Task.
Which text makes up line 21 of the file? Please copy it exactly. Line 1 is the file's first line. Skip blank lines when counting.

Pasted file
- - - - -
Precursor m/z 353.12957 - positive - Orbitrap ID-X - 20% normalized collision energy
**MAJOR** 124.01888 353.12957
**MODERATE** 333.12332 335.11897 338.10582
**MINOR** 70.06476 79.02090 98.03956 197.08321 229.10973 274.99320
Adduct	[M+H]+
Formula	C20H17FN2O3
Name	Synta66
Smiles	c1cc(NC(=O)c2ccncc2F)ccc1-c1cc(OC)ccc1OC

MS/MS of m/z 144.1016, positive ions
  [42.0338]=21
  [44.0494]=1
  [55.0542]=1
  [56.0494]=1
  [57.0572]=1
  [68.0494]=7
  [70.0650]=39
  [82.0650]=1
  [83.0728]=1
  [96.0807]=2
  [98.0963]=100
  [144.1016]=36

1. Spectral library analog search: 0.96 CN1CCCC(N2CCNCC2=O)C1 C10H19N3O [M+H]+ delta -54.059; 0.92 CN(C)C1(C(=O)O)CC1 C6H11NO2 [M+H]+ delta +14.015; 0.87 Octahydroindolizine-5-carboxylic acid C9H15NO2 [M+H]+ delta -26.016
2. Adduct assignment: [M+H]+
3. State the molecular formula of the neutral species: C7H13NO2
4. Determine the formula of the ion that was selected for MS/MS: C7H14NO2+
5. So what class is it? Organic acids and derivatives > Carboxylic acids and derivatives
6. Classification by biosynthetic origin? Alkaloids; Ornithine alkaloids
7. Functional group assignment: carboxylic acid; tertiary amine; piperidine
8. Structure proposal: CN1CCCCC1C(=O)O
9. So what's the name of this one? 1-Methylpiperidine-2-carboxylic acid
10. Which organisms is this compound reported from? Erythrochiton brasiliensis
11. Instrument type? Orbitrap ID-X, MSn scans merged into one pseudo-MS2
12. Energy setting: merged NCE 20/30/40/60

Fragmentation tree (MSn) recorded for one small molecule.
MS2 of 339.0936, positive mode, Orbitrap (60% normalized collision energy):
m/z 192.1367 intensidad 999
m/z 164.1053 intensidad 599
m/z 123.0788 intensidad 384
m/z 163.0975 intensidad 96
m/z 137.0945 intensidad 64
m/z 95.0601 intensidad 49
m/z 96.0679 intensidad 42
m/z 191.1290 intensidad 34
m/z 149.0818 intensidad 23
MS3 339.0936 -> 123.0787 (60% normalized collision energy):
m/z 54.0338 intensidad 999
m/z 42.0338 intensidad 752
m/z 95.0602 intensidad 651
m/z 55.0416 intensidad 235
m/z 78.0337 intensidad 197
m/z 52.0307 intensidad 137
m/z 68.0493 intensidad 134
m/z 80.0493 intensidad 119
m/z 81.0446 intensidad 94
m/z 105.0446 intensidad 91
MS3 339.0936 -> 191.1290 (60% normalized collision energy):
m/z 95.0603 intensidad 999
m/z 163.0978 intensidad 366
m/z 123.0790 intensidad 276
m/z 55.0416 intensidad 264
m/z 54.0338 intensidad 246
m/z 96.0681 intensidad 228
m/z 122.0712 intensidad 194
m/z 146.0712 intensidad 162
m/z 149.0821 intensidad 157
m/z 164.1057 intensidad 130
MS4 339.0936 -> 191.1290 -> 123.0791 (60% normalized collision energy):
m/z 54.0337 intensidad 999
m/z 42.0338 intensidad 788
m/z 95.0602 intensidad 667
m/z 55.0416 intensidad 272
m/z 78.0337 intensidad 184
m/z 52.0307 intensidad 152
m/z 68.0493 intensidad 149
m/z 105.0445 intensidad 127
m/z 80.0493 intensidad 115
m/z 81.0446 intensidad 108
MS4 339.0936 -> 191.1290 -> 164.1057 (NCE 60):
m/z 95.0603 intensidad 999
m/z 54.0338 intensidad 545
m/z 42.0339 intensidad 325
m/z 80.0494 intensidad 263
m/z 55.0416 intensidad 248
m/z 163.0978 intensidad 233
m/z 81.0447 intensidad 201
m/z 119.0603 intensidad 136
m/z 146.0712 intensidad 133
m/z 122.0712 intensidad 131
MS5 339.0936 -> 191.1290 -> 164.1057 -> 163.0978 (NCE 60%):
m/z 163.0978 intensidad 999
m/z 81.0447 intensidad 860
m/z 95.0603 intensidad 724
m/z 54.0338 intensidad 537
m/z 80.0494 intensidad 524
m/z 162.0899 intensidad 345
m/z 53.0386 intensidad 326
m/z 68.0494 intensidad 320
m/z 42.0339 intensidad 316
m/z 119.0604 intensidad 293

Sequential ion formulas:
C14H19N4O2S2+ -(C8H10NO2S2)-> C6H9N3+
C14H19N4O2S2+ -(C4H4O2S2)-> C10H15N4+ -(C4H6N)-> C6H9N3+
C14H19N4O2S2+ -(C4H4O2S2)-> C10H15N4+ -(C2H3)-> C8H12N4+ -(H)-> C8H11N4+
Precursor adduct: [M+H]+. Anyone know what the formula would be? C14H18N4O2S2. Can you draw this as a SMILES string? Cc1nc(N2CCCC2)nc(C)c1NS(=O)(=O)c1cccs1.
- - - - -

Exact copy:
  [144.1016]=36